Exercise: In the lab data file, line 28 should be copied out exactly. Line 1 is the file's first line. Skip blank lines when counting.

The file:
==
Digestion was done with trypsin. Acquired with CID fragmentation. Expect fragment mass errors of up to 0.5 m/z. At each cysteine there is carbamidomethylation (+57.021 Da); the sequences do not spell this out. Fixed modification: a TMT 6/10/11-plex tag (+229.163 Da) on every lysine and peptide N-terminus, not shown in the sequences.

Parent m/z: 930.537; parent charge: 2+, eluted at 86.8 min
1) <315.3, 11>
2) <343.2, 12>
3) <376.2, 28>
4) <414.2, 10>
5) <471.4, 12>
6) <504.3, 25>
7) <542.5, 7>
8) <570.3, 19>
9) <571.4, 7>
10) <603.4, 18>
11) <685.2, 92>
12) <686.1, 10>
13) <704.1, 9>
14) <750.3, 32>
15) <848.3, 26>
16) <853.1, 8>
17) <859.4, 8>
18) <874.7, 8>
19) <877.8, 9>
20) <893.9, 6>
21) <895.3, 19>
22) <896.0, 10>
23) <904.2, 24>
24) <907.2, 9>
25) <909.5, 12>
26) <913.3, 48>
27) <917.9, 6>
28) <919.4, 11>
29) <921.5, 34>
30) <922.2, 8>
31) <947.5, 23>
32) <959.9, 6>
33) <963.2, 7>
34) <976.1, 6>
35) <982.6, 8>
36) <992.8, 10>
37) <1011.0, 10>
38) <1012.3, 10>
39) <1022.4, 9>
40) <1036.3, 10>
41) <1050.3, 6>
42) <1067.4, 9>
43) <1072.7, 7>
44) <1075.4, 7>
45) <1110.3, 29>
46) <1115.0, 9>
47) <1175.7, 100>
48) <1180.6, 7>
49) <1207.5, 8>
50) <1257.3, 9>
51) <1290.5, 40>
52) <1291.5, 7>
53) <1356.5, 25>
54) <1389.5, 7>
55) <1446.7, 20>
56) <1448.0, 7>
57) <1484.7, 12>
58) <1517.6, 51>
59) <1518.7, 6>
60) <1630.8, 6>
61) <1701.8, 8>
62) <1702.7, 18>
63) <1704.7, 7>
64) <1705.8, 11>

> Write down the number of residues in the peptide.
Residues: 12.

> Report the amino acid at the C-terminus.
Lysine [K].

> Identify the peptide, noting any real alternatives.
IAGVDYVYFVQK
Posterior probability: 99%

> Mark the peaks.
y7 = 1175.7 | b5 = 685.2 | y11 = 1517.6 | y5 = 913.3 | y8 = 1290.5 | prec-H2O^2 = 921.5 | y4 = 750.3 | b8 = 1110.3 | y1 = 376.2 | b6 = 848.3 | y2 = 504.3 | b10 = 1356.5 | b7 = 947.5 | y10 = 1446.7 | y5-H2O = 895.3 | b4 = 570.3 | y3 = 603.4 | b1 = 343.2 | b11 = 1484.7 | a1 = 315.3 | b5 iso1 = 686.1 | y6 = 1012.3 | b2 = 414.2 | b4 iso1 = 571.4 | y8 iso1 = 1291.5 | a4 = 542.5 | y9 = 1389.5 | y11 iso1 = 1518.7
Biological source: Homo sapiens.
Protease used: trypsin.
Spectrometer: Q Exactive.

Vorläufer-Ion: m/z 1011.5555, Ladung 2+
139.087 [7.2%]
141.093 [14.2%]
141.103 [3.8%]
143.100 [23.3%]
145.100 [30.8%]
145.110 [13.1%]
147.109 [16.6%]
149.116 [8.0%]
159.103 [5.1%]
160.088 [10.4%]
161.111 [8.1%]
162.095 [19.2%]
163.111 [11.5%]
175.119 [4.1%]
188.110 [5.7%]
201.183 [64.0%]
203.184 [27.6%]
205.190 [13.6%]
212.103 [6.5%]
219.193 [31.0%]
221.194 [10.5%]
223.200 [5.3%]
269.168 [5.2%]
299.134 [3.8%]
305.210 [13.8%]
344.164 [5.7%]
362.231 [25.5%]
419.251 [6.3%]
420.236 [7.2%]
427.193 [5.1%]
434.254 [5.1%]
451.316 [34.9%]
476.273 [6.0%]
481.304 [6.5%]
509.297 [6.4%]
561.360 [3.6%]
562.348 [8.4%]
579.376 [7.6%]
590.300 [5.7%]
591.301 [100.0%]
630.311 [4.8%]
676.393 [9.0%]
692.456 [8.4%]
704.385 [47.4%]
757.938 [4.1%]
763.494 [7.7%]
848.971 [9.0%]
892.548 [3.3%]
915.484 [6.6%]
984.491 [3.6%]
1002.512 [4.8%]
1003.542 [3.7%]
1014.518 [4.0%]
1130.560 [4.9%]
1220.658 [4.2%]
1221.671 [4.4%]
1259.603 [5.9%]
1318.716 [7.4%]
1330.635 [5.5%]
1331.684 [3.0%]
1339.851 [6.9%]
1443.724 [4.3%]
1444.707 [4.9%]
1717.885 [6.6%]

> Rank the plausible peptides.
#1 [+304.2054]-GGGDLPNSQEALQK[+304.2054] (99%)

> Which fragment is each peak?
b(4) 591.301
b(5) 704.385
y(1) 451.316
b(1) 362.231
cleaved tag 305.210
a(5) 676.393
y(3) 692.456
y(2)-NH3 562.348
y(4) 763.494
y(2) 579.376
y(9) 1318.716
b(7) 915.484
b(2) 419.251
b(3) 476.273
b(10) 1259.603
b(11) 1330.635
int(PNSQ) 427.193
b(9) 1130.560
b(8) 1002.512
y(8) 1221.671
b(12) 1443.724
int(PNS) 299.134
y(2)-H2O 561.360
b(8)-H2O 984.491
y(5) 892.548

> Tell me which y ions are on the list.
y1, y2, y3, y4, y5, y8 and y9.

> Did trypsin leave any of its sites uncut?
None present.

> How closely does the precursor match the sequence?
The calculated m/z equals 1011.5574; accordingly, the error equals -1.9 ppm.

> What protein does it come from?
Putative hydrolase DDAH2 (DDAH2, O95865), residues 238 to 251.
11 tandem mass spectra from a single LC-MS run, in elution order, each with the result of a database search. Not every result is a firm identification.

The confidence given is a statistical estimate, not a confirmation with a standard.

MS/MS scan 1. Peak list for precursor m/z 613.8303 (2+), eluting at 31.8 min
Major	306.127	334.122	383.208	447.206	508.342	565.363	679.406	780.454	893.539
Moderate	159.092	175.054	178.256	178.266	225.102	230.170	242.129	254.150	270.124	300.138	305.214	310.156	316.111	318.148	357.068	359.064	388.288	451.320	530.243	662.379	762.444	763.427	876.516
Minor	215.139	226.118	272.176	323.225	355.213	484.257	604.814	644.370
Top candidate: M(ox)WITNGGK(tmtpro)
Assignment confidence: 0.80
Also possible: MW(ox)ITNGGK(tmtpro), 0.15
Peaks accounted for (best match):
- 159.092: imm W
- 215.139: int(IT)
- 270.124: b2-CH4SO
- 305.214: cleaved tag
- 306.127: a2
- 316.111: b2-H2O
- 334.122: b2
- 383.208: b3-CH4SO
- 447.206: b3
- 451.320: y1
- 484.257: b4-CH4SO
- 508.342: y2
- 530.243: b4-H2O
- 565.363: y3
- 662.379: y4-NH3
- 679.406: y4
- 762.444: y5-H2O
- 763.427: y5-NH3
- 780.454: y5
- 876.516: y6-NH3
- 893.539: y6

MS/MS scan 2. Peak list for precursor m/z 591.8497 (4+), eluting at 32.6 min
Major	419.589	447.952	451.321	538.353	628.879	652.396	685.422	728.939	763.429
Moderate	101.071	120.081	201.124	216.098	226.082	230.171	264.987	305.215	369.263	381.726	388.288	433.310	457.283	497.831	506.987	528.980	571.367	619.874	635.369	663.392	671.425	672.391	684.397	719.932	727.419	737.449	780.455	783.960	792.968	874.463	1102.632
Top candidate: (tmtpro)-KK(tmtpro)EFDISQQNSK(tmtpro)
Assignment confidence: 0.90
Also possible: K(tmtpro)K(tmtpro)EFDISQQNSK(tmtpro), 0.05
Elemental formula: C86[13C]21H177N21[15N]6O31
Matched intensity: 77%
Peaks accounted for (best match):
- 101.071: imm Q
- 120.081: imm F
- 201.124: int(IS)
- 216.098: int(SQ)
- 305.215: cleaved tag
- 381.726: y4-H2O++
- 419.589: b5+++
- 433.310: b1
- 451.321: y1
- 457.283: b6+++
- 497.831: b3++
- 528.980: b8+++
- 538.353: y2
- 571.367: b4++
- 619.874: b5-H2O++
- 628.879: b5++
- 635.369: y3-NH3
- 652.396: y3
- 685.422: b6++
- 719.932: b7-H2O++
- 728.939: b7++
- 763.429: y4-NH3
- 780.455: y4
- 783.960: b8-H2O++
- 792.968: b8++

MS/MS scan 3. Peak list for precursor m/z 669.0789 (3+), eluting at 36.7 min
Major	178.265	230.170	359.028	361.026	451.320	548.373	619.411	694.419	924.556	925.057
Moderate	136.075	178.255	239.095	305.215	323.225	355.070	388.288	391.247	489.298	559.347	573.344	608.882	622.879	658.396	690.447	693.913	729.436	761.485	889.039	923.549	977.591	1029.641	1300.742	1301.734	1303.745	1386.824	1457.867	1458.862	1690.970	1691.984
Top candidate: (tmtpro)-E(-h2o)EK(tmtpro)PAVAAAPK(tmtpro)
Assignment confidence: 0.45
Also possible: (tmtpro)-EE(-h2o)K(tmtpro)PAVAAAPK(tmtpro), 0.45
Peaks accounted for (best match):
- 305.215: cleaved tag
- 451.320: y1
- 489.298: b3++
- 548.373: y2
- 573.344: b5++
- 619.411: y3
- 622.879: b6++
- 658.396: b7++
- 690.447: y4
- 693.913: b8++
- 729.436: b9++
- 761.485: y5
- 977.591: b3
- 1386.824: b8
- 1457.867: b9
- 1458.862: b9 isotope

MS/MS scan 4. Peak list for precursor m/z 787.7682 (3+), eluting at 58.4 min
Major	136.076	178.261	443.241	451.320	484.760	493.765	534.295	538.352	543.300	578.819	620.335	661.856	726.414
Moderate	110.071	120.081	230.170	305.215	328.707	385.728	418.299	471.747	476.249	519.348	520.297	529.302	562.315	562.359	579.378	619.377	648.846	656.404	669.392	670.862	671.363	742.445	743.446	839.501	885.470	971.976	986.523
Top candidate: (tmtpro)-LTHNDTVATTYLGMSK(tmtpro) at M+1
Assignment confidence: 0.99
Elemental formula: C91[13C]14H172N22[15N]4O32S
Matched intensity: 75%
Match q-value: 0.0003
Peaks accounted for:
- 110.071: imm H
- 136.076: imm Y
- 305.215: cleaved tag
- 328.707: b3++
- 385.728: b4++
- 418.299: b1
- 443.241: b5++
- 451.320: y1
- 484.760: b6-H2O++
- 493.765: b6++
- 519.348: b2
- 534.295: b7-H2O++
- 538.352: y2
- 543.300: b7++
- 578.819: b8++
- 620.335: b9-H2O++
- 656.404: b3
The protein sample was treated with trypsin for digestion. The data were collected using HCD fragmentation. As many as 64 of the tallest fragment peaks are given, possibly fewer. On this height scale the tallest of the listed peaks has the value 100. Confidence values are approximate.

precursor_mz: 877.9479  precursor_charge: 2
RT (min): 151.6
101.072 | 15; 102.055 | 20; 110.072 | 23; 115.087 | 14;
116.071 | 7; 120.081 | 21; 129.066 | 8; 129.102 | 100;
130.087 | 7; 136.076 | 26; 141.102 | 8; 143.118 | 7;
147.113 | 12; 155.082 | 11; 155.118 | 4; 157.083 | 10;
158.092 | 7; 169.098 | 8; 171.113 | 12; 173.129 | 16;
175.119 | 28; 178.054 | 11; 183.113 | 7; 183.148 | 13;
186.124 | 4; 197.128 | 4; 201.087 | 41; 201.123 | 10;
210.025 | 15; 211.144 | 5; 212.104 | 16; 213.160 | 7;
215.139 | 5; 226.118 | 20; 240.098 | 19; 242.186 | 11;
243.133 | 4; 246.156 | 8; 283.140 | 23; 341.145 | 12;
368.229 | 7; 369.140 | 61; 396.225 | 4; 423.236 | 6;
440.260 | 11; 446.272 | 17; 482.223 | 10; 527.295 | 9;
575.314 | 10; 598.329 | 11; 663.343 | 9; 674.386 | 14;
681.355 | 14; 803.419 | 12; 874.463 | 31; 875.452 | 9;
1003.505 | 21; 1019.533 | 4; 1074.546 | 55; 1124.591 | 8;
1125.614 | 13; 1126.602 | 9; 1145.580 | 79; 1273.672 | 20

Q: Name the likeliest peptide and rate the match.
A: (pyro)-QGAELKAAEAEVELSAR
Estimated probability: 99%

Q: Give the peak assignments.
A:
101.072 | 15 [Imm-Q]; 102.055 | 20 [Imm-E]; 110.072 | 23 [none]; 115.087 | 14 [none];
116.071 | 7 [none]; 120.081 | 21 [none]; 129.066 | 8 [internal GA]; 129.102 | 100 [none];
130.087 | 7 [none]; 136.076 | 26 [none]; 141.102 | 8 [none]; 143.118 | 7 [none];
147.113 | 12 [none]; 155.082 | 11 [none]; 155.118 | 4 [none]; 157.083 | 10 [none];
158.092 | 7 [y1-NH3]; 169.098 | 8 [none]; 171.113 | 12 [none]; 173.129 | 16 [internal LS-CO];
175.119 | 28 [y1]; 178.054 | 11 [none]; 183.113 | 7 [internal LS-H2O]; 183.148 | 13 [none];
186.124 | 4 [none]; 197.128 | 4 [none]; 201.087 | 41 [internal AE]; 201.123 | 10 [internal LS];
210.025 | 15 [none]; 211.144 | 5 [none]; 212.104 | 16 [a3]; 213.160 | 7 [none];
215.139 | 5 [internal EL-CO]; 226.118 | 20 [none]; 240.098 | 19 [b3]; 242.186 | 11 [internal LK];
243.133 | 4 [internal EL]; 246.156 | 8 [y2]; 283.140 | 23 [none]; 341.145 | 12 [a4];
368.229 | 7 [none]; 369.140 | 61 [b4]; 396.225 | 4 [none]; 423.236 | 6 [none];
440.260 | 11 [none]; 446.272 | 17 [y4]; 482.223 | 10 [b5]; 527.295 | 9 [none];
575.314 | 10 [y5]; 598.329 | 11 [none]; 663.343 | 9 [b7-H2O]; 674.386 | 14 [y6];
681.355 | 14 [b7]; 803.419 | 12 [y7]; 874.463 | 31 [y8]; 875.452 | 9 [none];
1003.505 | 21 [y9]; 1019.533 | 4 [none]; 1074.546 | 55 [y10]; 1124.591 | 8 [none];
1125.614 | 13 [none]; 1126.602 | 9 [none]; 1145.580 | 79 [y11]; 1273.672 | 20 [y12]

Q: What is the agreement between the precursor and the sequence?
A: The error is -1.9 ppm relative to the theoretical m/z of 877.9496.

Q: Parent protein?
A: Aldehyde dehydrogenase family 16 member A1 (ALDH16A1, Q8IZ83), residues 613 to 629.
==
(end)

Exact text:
26) <913.3, 48>